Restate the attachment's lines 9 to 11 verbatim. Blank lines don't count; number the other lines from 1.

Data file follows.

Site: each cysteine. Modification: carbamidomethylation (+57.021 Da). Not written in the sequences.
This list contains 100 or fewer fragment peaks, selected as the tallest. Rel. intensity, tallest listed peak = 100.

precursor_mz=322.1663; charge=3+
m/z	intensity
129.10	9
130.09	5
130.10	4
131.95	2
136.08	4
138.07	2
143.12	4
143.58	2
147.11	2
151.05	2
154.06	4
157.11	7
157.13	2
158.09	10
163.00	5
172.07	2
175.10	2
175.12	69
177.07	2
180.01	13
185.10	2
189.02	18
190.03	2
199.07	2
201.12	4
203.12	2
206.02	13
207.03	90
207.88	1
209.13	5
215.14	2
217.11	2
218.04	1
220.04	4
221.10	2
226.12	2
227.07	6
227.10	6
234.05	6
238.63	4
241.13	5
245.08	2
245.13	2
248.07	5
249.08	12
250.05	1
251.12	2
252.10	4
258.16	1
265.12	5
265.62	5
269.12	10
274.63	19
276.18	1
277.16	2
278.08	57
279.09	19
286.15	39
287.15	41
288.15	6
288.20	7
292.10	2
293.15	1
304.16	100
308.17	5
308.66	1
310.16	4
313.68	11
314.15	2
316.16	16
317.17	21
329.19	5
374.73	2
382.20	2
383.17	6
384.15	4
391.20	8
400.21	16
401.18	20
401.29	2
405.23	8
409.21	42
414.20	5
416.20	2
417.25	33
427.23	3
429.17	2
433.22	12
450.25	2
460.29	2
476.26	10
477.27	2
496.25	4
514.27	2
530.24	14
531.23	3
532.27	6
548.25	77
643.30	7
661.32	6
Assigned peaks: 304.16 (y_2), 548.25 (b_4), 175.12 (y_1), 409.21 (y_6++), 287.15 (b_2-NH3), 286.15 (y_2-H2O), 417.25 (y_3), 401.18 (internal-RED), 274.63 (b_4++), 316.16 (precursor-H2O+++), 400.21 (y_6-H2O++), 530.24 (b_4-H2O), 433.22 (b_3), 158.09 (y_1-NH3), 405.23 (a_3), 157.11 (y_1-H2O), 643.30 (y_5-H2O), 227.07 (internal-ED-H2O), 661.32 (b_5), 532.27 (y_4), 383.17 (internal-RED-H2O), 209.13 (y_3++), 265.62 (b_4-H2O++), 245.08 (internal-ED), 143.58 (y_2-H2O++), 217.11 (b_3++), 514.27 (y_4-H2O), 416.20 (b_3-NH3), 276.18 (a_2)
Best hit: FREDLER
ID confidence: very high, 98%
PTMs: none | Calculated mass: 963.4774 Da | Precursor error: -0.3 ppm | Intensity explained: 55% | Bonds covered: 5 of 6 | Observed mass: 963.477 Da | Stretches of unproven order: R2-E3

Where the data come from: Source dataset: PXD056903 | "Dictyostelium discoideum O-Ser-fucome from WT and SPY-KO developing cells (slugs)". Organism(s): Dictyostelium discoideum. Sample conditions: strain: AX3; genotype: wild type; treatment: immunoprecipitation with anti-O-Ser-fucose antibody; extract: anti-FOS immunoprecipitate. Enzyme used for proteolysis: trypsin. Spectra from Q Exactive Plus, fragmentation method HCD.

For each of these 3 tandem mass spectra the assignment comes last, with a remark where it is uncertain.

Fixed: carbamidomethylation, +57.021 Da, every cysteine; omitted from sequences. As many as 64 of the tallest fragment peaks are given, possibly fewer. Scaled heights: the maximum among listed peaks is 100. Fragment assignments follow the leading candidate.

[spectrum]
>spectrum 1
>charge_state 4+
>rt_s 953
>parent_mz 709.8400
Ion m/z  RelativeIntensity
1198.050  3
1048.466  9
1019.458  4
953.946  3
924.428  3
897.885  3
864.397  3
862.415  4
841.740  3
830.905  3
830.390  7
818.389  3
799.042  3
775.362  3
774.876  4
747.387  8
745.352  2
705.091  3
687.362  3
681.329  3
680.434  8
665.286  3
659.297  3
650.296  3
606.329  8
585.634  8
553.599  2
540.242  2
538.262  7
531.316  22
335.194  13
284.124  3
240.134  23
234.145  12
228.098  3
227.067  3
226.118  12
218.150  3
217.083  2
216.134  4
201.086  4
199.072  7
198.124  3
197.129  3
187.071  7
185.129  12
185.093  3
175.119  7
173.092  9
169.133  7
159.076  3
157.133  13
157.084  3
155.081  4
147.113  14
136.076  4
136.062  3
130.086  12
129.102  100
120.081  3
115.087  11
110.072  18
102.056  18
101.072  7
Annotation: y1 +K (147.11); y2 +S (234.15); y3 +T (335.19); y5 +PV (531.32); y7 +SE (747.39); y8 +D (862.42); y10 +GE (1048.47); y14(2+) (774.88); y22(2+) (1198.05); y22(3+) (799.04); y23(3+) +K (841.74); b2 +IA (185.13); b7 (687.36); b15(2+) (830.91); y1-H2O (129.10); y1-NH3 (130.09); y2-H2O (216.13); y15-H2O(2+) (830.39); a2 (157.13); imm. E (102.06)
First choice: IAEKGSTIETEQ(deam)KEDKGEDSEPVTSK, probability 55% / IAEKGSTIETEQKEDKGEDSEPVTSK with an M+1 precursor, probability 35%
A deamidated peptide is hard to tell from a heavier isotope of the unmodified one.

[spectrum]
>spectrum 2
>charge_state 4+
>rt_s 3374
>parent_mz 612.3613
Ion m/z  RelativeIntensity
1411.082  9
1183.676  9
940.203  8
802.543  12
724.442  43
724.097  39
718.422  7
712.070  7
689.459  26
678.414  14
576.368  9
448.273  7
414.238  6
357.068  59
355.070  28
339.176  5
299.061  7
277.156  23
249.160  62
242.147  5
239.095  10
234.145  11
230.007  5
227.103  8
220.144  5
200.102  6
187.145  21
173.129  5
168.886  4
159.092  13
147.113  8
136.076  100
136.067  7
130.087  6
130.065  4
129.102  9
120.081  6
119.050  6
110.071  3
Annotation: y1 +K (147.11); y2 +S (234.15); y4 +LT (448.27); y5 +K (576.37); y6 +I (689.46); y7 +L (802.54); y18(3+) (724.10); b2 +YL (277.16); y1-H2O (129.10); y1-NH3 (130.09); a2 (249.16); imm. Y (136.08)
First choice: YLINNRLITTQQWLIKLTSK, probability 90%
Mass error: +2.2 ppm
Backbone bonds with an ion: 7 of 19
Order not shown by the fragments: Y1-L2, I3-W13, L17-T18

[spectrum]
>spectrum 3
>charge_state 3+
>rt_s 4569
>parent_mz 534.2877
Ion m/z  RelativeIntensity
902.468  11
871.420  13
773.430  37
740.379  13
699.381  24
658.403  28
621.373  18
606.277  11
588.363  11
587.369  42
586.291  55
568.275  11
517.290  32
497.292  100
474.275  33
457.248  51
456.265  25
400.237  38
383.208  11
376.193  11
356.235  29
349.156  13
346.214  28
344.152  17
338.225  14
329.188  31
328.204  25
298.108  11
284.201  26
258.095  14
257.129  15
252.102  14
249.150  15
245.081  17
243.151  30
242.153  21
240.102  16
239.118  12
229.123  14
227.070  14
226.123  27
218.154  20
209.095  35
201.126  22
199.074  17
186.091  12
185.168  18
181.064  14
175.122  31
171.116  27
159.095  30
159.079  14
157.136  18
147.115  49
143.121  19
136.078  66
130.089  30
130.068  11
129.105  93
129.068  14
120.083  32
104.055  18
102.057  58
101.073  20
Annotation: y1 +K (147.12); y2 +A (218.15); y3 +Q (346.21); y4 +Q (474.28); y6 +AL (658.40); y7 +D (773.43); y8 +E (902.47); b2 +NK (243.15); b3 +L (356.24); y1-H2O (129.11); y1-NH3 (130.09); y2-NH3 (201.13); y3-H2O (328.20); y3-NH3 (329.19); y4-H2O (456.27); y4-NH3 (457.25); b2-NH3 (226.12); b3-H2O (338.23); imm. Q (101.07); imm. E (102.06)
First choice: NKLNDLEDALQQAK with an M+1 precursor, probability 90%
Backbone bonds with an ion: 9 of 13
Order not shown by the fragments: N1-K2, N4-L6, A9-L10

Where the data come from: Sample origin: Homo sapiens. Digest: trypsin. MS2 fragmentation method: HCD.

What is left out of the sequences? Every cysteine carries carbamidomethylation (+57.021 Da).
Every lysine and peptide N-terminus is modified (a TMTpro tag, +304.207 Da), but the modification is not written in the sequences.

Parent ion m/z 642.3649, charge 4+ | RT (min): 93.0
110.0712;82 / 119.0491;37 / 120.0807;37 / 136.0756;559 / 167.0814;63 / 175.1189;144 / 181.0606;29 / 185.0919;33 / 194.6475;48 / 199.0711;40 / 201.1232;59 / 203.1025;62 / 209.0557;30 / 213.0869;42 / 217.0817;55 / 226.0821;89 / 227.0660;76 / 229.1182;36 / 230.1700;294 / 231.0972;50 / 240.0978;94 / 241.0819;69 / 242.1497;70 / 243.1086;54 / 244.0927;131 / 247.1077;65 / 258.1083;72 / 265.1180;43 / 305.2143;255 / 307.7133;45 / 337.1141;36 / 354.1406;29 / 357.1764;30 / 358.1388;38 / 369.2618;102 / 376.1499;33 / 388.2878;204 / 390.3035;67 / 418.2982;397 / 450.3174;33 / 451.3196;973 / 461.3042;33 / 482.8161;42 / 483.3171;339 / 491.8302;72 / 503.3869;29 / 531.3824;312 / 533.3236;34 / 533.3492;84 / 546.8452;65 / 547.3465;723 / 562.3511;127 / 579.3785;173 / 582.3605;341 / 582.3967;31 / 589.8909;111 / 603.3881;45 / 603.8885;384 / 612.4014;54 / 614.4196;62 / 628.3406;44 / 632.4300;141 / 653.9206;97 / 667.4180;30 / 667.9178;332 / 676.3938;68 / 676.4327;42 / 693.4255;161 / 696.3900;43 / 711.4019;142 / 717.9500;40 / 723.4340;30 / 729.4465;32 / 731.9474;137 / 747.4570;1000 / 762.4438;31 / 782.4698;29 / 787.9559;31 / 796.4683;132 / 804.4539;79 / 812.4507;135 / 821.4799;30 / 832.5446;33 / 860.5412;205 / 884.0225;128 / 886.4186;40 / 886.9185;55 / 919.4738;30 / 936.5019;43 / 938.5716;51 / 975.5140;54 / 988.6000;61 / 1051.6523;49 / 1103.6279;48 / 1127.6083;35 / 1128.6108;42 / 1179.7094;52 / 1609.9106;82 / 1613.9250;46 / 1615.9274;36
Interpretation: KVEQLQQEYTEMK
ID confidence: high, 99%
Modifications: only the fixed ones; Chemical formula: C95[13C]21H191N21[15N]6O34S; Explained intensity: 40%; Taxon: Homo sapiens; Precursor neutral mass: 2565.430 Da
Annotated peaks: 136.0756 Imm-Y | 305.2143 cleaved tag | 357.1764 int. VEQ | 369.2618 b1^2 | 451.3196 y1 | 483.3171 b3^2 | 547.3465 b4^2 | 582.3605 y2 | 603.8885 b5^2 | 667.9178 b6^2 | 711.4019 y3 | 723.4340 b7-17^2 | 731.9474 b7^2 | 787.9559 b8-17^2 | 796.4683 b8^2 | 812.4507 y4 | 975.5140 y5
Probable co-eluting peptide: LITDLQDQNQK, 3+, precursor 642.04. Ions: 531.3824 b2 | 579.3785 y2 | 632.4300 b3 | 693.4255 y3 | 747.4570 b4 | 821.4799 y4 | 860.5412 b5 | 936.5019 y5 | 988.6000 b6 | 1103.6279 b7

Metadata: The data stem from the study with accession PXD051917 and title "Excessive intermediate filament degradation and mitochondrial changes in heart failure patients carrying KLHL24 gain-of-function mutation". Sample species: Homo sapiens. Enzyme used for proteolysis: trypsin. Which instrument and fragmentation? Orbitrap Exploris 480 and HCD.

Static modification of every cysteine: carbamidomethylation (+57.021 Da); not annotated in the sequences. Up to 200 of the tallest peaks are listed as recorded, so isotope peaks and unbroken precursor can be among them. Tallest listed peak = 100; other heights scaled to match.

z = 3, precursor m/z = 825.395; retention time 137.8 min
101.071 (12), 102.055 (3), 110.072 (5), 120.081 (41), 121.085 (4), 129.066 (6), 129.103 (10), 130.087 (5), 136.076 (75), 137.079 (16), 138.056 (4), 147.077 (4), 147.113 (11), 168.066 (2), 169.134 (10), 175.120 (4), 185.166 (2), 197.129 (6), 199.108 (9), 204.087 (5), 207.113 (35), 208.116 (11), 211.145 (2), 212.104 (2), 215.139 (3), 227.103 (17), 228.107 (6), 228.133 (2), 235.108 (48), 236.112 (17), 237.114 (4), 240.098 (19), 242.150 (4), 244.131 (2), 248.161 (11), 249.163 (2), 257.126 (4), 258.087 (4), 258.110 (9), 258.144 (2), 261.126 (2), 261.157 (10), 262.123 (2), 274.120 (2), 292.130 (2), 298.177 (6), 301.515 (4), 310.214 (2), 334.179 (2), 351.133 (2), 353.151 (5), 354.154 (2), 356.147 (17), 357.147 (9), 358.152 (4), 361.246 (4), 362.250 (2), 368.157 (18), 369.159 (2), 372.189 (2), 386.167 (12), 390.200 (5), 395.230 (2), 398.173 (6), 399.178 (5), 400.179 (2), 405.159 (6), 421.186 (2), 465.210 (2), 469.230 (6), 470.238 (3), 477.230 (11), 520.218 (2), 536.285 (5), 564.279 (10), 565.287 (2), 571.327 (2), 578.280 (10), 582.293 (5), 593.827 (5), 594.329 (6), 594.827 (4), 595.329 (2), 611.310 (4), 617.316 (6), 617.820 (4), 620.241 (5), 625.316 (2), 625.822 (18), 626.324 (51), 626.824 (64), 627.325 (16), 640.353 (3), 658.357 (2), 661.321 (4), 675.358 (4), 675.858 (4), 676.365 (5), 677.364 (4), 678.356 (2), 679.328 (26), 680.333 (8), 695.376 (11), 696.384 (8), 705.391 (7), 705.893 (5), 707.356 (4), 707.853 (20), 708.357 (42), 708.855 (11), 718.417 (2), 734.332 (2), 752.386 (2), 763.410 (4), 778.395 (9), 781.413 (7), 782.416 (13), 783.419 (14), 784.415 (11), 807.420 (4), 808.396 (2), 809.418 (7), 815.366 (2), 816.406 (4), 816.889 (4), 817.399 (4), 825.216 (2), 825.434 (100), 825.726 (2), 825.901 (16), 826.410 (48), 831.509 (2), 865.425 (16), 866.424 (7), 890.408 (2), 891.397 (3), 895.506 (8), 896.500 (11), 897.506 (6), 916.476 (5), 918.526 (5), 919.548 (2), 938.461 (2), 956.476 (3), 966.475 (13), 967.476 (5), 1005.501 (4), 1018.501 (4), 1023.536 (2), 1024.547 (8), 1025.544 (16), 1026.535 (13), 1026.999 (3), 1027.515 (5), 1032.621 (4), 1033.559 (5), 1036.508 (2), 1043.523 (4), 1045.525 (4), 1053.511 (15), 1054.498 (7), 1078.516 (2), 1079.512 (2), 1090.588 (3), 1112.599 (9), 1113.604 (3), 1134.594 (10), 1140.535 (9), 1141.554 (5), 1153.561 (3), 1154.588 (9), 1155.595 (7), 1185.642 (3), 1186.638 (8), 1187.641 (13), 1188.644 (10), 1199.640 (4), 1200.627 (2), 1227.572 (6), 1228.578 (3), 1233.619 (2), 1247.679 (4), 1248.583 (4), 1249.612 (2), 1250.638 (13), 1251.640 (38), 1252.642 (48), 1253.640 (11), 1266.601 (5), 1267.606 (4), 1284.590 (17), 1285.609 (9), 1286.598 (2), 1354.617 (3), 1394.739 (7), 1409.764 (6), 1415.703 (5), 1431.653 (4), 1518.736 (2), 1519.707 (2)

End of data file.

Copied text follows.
136.08	4
138.07	2
143.12	4